Supreme Court of Alaska (2022)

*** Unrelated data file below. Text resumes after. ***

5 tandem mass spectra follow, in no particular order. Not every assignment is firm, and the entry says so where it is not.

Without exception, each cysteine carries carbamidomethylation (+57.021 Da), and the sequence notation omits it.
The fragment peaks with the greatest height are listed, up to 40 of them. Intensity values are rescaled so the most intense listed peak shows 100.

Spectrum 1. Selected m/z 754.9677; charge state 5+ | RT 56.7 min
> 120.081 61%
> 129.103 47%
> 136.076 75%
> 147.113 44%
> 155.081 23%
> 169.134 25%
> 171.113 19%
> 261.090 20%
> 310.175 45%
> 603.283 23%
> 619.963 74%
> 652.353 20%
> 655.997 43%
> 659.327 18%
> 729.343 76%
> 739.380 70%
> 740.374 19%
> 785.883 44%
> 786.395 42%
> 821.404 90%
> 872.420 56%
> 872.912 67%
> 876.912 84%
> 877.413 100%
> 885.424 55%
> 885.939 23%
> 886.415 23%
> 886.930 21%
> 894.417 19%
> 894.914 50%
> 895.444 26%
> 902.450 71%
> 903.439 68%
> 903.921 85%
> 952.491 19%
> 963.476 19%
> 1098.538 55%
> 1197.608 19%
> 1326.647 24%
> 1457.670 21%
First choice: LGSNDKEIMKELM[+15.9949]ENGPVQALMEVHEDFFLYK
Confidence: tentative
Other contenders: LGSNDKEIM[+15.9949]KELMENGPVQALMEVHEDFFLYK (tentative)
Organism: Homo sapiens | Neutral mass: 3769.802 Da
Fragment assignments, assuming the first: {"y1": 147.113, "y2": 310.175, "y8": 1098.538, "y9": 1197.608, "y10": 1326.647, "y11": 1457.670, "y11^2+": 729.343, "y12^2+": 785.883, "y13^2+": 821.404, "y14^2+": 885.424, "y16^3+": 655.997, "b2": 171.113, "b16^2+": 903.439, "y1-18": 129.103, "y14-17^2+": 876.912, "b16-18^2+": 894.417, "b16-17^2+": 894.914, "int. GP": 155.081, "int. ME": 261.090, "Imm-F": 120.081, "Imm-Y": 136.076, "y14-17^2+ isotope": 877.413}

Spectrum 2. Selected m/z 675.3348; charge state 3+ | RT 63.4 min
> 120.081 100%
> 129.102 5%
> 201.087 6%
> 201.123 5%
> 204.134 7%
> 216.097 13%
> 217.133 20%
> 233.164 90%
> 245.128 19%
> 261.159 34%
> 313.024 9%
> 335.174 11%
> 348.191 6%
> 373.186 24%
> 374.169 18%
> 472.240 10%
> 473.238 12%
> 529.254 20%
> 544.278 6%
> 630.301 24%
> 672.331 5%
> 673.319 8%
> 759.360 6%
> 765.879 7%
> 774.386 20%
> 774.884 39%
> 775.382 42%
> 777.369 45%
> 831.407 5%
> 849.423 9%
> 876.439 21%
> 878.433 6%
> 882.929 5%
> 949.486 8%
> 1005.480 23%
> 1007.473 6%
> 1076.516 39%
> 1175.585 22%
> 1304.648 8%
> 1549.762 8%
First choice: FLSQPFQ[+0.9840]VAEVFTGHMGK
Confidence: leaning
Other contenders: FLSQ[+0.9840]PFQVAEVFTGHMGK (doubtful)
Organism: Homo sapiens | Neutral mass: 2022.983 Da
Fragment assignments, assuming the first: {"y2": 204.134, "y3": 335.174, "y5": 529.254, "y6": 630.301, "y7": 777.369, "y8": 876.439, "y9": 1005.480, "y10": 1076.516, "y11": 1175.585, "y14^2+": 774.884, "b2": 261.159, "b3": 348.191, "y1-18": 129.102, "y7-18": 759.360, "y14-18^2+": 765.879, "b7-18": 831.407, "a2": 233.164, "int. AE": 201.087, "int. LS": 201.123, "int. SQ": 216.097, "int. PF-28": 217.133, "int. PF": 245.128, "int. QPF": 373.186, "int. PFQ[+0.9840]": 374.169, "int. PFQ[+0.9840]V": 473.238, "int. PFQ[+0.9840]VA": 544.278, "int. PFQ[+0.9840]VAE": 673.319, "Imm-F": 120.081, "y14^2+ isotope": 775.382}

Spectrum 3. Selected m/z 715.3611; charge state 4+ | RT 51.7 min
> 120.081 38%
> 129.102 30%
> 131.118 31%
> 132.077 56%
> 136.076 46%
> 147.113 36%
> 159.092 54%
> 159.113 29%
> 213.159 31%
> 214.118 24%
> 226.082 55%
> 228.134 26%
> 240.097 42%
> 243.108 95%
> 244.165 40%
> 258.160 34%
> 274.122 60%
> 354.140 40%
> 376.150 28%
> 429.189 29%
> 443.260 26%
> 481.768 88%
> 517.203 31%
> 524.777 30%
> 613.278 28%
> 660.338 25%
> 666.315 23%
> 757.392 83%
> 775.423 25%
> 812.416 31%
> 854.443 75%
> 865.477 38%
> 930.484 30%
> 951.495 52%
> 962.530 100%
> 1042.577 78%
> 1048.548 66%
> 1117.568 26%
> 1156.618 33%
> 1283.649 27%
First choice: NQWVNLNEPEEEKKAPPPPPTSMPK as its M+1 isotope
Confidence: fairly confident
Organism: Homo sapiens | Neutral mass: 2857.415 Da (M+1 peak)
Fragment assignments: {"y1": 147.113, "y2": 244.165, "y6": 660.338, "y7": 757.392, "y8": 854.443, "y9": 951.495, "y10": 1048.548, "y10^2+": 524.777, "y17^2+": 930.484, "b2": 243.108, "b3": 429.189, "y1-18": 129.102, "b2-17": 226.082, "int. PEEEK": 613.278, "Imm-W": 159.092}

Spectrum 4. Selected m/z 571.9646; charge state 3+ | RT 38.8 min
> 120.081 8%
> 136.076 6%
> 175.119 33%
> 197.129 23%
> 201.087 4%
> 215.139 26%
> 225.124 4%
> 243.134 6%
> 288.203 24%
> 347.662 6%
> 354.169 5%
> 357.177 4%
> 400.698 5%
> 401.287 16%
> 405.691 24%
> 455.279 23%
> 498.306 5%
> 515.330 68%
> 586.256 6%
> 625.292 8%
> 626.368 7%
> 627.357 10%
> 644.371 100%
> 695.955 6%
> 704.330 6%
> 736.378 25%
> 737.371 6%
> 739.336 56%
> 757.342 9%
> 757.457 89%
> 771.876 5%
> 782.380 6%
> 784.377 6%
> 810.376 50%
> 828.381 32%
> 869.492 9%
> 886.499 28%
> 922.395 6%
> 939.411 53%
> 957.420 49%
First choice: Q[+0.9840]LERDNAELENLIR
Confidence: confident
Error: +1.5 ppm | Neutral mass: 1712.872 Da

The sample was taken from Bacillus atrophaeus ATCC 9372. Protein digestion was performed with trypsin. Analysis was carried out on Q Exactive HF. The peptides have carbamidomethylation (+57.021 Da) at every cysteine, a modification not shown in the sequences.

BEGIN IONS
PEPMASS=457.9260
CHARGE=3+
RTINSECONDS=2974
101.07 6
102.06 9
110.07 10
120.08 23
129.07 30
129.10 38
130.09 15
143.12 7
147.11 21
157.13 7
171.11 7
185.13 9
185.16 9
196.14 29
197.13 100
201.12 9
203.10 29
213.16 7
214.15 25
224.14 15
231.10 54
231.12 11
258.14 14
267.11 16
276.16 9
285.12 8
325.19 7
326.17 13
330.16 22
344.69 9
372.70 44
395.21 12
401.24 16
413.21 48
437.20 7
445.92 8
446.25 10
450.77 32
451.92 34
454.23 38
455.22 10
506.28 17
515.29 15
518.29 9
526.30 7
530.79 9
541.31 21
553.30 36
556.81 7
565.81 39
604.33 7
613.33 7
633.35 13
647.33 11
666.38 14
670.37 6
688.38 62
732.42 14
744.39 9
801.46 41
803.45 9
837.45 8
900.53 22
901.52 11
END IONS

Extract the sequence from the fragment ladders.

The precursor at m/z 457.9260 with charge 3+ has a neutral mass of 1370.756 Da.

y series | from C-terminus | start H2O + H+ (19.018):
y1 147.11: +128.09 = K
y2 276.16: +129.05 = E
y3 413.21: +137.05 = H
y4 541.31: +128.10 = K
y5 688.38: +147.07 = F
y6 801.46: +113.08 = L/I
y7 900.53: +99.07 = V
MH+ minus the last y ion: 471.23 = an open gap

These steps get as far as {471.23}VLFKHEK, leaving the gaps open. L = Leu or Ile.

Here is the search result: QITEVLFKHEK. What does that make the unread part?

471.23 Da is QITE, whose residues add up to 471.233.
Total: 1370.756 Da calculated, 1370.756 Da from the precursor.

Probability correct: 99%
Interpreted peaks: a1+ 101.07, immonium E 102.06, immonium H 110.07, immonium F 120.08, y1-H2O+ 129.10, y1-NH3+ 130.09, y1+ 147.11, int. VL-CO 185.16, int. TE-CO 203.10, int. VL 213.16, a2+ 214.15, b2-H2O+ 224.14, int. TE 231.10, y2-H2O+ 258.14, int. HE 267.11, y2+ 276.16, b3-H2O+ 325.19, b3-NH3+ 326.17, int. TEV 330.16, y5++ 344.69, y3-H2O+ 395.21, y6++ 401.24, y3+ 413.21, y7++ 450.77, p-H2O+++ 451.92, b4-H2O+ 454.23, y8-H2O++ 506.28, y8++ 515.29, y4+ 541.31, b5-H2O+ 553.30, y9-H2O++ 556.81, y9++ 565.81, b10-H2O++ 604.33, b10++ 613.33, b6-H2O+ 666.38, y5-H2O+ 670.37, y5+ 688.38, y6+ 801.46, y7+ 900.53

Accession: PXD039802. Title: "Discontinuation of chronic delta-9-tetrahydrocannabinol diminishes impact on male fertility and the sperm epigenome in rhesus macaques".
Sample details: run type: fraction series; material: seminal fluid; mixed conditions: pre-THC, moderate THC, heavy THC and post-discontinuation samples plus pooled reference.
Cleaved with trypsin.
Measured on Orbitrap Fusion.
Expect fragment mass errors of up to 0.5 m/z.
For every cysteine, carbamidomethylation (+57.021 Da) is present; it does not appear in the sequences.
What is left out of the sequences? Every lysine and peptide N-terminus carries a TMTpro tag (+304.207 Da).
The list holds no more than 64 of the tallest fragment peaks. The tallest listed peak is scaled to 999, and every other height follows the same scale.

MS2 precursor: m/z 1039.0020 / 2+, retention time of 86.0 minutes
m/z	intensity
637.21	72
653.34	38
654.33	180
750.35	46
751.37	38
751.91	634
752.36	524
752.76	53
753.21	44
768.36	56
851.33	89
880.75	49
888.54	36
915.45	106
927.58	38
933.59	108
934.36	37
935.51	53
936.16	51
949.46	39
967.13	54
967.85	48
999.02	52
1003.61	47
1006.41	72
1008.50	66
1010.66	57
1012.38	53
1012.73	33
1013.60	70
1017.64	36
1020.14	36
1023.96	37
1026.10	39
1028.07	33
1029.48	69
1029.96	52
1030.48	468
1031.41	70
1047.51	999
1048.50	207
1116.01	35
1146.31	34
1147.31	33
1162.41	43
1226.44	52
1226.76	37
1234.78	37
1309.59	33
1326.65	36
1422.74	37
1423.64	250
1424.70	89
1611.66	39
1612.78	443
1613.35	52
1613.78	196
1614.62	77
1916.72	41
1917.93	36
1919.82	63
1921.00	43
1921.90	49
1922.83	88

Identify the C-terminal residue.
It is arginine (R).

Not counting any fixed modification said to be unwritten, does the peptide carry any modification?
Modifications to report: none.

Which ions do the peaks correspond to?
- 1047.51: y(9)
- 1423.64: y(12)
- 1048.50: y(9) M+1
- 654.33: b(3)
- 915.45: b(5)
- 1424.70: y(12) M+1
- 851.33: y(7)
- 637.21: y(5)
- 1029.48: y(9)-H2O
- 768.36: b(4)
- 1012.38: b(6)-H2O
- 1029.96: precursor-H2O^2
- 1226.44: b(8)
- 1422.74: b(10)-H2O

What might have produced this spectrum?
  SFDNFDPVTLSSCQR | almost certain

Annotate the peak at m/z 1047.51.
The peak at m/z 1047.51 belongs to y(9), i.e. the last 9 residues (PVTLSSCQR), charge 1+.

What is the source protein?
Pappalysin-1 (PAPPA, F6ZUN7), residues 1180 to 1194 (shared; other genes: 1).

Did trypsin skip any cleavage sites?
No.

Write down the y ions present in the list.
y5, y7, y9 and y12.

In State, Department of Revenue v. Nabors International Finance, Inc., 514 P.3d 893 (Alaska 2022), the supreme court upheld an Alaska tax statute requiring corporate taxpayers to report affiliated corporations incorporated or doing business in low-tax countries. (Id. at 898). The Department of Revenue (Department) audited Nabors International Finance, Inc. (NIF), an oil field service provider with foreign-affiliated corporations in low-tax countries. (Id. at 897). The Department sought information about these affiliated corporations which NIF originally neglected to include in its tax return pursuant to an Alaska corporate tax statute. (Id.). There are two statutory conditions under which corporations must name any affiliated corporations in low-tax countries in their tax returns, but it is unclear whether the conditions are conjunctive or disjunctive: (1) where the affiliated corporation engages in substantial self-dealing with affiliates, and (2) where the corporation conducts insignificant economic activity. (Id. at 898). On appeal of the Department’s application of the statute to NIF, NIF argued for the statute’s unconstitutionality on three grounds: (1) it violated the Due Process Clause because the lack of a conjunction between two subparts made the statute void for vagueness, (2) it violated the dormant Commerce Clause by impermissibly discriminating against foreign commerce, and (3) it violated the Due Process Clause for irrationality and arbitrariness. (Id. at 897–98.). The supreme court reversed the lower court’s decision that the statute was unconstitutionally vague, reasoning that the subparts may be construed through the adjudication process, that a conjunctive reading is most tenable, and thus taxpayers are given appropriate notice of what affiliates to include in their tax returns. (Id. at 901). The supreme court affirmed the lower court’s decision that the statute is not an impermissible discrimination against foreign commerce, explaining that merely requiring foreign corporations to file an Alaskan tax return is not a sizeable enough burden to trigger strict scrutiny. (Id. at 907). Finally, the supreme court found that Alaska has a legitimate interest in preventing the exportation of Alaska value and requiring only corporations incorporated in countries with lower than a ninety percent tax rate to be included on a corporate tax return as affiliates is reasonably related thereto. (Id. at 911). Reversing the lower court’s holding, the supreme court upheld an Alaska tax statute requiring corporate taxpayers to report affiliated corporations incorporated or doing business in low-tax countries. (Id. at 898).